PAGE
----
Roping title brings up bittersweet memory for Lowman

Navajo Times | Ravonelle Yazzie
Danielle Lowman concentrates on roping her calf in the breakaway roping on Sept. 9 at the 72nd Annual Navajo Nation Fair rodeo in Window Rock. With a first place win in the ladies’ team roping and a second place effort in the breakaway event, Lowman garnered her second consecutive women’s all-around title on Sunday.

WINDOW ROCK

Her first Navajo Nation Fair title came in 2009.

With her father looking on, Danielle Lowman won the ladies’ team roping with Debbie Robbins, another veteran in her own right.

“He was standing next to the exit gate, cheering with great excitement,” Lowman said of her dad, Ernie Lowman, who has since passed away. “That was such a special day of mine.”

Fast-forward nine years. Lowman celebrated another special day on Sunday afternoon as she captured the women’s all-around title for the second consecutive year. Lowman won the ladies’ team roping with Robbins again, this time with a run of 7.2 seconds.

She also placed second in the average race in the breakaway to walk away with the $5,000 all-around prize money, pushing her total haul to a whopping $9,403.25.

“It’s the most amazing feeling in the world to have. I’ve had some good success here on the Navajo Nation, especially in the presence of my closest friends and family,” Lowman said. “To come back and to live this moment year after year, it’s just a true blessing.”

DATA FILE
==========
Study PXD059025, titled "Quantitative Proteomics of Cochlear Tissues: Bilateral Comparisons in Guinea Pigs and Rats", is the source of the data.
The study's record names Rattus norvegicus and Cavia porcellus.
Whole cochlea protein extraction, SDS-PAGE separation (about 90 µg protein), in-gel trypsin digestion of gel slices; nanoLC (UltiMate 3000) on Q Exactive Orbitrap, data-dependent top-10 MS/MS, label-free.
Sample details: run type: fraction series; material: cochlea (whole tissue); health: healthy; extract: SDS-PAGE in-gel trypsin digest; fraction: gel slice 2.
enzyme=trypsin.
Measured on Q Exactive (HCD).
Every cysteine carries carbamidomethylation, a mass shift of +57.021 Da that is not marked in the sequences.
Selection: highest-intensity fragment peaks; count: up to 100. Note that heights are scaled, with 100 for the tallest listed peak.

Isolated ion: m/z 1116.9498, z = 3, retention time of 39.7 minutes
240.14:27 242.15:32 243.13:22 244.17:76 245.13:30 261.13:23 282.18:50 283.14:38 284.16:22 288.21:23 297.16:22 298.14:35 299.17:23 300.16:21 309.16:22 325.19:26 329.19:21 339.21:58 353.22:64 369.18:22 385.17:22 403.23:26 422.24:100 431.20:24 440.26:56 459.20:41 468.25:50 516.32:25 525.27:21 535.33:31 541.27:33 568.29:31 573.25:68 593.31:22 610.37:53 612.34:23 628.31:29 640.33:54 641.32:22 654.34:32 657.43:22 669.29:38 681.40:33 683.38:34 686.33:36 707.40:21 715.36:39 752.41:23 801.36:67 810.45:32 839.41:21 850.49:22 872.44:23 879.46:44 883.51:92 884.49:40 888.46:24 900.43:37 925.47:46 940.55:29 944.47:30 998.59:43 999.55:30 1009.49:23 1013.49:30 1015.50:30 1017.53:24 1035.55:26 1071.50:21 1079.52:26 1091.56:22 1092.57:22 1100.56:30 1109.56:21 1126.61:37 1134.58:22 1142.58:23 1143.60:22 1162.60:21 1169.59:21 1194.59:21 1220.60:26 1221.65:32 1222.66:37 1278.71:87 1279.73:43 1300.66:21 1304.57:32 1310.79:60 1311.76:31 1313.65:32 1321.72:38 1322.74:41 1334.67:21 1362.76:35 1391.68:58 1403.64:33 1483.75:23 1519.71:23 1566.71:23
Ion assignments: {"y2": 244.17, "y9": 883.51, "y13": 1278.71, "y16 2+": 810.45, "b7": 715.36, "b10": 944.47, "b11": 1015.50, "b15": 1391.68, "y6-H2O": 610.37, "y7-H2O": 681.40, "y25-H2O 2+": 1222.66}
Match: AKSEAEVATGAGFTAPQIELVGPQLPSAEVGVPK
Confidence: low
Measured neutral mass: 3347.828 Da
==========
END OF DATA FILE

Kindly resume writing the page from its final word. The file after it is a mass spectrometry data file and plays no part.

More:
In addition to placing with Robbins in the ladies’ team roping, Lowman also took home a sixth-place check with heeling partner Serena Dahozy as the pair recorded a 12.3 run during the one-go-round event.

Lowman said the success she’s had didn’t come easy. She said she had to work hard and be disciplined, but more in importantly she always had a goal in mind.

“The work is always fun because I challenge myself to be a better roper every day,” she said. “Aside from team roping, I have worked hard to get where I am at in the breakaway roping, learning how to get my timing right at the barrier and sneaking it on in one or two swings.”

She did that in two of her breakaway runs during the weeklong event, as she was a bit long in the short round with the 4.4 run she turned in. As a result, Lowman finished second to Fruitland, New Mexico cowgirl Janine Tree in the average race.

With a quick throw of 2.8 seconds in the short round, Tree solidified her spot as the top breakaway roper at this year’s fair. She recorded three runs in 8.0 seconds and finished in front of Lowman (10.6) and Kadin Jodie (11.7) for the elusive crown that evaded her for almost 15 years.

“I was leading it by almost two seconds going into the short round,” Tree said. “My sister was there and she was like, ‘Don’t try to be fast, just make a catch,’ but my calf was just right there and I took my chance.”

Afterward, Tree said she let out a big sigh of relief as she thanked her horse, Moon Shine, for completing the mission.

“This was our first big win,” Tree said. “I really haven’t taken her anywhere. She worked awesome and she put me in the running all the time.”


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Categories: Rodeo

About Author

Quentin Jodie

Quentin Jodie is the Sports Editor for the Navajo Times. He started working for the Navajo Times in February 2010 and was promoted to the Sports Editor position at the end of summer in 2012. Previously, he wrote for the Gallup Independent. Reach him at qjodie@navajotimes.com